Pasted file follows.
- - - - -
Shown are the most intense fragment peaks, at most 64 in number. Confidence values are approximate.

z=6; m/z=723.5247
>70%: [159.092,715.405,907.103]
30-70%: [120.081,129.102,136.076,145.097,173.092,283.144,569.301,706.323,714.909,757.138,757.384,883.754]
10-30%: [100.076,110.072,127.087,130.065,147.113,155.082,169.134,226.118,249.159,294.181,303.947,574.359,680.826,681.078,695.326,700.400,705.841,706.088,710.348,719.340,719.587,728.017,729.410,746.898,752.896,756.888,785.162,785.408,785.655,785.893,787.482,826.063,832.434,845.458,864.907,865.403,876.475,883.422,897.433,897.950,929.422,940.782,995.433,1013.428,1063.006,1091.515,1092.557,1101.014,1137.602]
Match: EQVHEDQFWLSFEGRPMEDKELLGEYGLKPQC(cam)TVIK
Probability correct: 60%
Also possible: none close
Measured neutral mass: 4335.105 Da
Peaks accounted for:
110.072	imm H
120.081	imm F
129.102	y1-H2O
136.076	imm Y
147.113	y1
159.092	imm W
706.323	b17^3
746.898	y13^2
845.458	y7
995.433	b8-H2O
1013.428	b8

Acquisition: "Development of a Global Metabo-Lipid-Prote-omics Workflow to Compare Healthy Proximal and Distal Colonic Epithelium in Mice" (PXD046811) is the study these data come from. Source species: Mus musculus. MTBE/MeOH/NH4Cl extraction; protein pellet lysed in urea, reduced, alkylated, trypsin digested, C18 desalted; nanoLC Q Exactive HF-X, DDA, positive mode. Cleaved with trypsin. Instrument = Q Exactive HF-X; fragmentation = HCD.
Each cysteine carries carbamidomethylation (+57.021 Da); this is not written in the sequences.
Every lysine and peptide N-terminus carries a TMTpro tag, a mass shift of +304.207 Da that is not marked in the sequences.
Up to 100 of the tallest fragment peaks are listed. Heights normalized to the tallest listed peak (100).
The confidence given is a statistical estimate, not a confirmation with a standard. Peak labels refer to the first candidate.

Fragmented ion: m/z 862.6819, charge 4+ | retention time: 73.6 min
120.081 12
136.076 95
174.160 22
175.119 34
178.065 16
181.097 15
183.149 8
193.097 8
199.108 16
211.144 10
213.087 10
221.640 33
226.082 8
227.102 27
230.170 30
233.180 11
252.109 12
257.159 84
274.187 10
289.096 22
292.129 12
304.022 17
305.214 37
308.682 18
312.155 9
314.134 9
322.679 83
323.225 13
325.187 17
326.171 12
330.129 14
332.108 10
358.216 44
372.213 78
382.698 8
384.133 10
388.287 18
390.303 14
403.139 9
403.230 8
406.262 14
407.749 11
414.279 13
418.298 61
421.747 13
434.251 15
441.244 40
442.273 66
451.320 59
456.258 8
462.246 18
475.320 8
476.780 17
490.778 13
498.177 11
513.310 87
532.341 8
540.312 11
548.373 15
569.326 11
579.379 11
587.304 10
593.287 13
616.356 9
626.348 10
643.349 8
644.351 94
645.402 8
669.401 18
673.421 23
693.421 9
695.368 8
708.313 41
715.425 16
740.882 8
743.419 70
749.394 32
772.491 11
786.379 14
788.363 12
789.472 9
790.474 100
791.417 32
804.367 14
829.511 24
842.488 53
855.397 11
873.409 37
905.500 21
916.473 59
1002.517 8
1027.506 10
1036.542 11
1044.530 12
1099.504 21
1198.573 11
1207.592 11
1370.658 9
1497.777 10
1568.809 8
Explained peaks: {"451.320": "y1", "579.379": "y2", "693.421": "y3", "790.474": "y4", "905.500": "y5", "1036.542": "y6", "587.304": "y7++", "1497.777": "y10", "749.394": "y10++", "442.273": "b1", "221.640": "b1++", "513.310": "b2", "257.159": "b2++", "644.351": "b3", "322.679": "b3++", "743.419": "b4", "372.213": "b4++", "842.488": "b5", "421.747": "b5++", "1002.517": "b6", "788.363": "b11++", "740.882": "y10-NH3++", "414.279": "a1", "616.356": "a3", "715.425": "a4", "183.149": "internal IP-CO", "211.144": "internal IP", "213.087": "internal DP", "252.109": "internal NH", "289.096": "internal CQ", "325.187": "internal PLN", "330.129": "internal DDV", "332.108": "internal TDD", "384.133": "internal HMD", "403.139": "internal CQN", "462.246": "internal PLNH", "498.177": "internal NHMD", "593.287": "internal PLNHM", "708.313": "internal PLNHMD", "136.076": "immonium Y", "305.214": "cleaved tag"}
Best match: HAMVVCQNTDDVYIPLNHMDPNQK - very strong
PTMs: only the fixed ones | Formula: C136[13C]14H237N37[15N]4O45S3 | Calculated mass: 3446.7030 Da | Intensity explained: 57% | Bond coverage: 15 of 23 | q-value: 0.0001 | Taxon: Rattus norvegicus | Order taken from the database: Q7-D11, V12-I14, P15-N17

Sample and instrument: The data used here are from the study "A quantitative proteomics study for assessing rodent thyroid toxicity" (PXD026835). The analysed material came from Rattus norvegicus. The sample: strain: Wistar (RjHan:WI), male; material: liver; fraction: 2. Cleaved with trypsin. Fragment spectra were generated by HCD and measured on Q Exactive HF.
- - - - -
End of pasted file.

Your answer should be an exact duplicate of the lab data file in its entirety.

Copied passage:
Shown are the most intense fragment peaks, at most 64 in number. Confidence values are approximate.

z=6; m/z=723.5247
>70%: [159.092,715.405,907.103]
30-70%: [120.081,129.102,136.076,145.097,173.092,283.144,569.301,706.323,714.909,757.138,757.384,883.754]
10-30%: [100.076,110.072,127.087,130.065,147.113,155.082,169.134,226.118,249.159,294.181,303.947,574.359,680.826,681.078,695.326,700.400,705.841,706.088,710.348,719.340,719.587,728.017,729.410,746.898,752.896,756.888,785.162,785.408,785.655,785.893,787.482,826.063,832.434,845.458,864.907,865.403,876.475,883.422,897.433,897.950,929.422,940.782,995.433,1013.428,1063.006,1091.515,1092.557,1101.014,1137.602]
Match: EQVHEDQFWLSFEGRPMEDKELLGEYGLKPQC(cam)TVIK
Probability correct: 60%
Also possible: none close
Measured neutral mass: 4335.105 Da
Peaks accounted for:
110.072	imm H
120.081	imm F
129.102	y1-H2O
136.076	imm Y
147.113	y1
159.092	imm W
706.323	b17^3
746.898	y13^2
845.458	y7
995.433	b8-H2O
1013.428	b8

Acquisition: "Development of a Global Metabo-Lipid-Prote-omics Workflow to Compare Healthy Proximal and Distal Colonic Epithelium in Mice" (PXD046811) is the study these data come from. Source species: Mus musculus. MTBE/MeOH/NH4Cl extraction; protein pellet lysed in urea, reduced, alkylated, trypsin digested, C18 desalted; nanoLC Q Exactive HF-X, DDA, positive mode. Cleaved with trypsin. Instrument = Q Exactive HF-X; fragmentation = HCD.
Each cysteine carries carbamidomethylation (+57.021 Da); this is not written in the sequences.
Every lysine and peptide N-terminus carries a TMTpro tag, a mass shift of +304.207 Da that is not marked in the sequences.
Up to 100 of the tallest fragment peaks are listed. Heights normalized to the tallest listed peak (100).
The confidence given is a statistical estimate, not a confirmation with a standard. Peak labels refer to the first candidate.

Fragmented ion: m/z 862.6819, charge 4+ | retention time: 73.6 min
120.081 12
136.076 95
174.160 22
175.119 34
178.065 16
181.097 15
183.149 8
193.097 8
199.108 16
211.144 10
213.087 10
221.640 33
226.082 8
227.102 27
230.170 30
233.180 11
252.109 12
257.159 84
274.187 10
289.096 22
292.129 12
304.022 17
305.214 37
308.682 18
312.155 9
314.134 9
322.679 83
323.225 13
325.187 17
326.171 12
330.129 14
332.108 10
358.216 44
372.213 78
382.698 8
384.133 10
388.287 18
390.303 14
403.139 9
403.230 8
406.262 14
407.749 11
414.279 13
418.298 61
421.747 13
434.251 15
441.244 40
442.273 66
451.320 59
456.258 8
462.246 18
475.320 8
476.780 17
490.778 13
498.177 11
513.310 87
532.341 8
540.312 11
548.373 15
569.326 11
579.379 11
587.304 10
593.287 13
616.356 9
626.348 10
643.349 8
644.351 94
645.402 8
669.401 18
673.421 23
693.421 9
695.368 8
708.313 41
715.425 16
740.882 8
743.419 70
749.394 32
772.491 11
786.379 14
788.363 12
789.472 9
790.474 100
791.417 32
804.367 14
829.511 24
842.488 53
855.397 11
873.409 37
905.500 21
916.473 59
1002.517 8
1027.506 10
1036.542 11
1044.530 12
1099.504 21
1198.573 11
1207.592 11
1370.658 9
1497.777 10
1568.809 8
Explained peaks: {"451.320": "y1", "579.379": "y2", "693.421": "y3", "790.474": "y4", "905.500": "y5", "1036.542": "y6", "587.304": "y7++", "1497.777": "y10", "749.394": "y10++", "442.273": "b1", "221.640": "b1++", "513.310": "b2", "257.159": "b2++", "644.351": "b3", "322.679": "b3++", "743.419": "b4", "372.213": "b4++", "842.488": "b5", "421.747": "b5++", "1002.517": "b6", "788.363": "b11++", "740.882": "y10-NH3++", "414.279": "a1", "616.356": "a3", "715.425": "a4", "183.149": "internal IP-CO", "211.144": "internal IP", "213.087": "internal DP", "252.109": "internal NH", "289.096": "internal CQ", "325.187": "internal PLN", "330.129": "internal DDV", "332.108": "internal TDD", "384.133": "internal HMD", "403.139": "internal CQN", "462.246": "internal PLNH", "498.177": "internal NHMD", "593.287": "internal PLNHM", "708.313": "internal PLNHMD", "136.076": "immonium Y", "305.214": "cleaved tag"}
Best match: HAMVVCQNTDDVYIPLNHMDPNQK - very strong
PTMs: only the fixed ones | Formula: C136[13C]14H237N37[15N]4O45S3 | Calculated mass: 3446.7030 Da | Intensity explained: 57% | Bond coverage: 15 of 23 | q-value: 0.0001 | Taxon: Rattus norvegicus | Order taken from the database: Q7-D11, V12-I14, P15-N17

Sample and instrument: The data used here are from the study "A quantitative proteomics study for assessing rodent thyroid toxicity" (PXD026835). The analysed material came from Rattus norvegicus. The sample: strain: Wistar (RjHan:WI), male; material: liver; fraction: 2. Cleaved with trypsin. Fragment spectra were generated by HCD and measured on Q Exactive HF.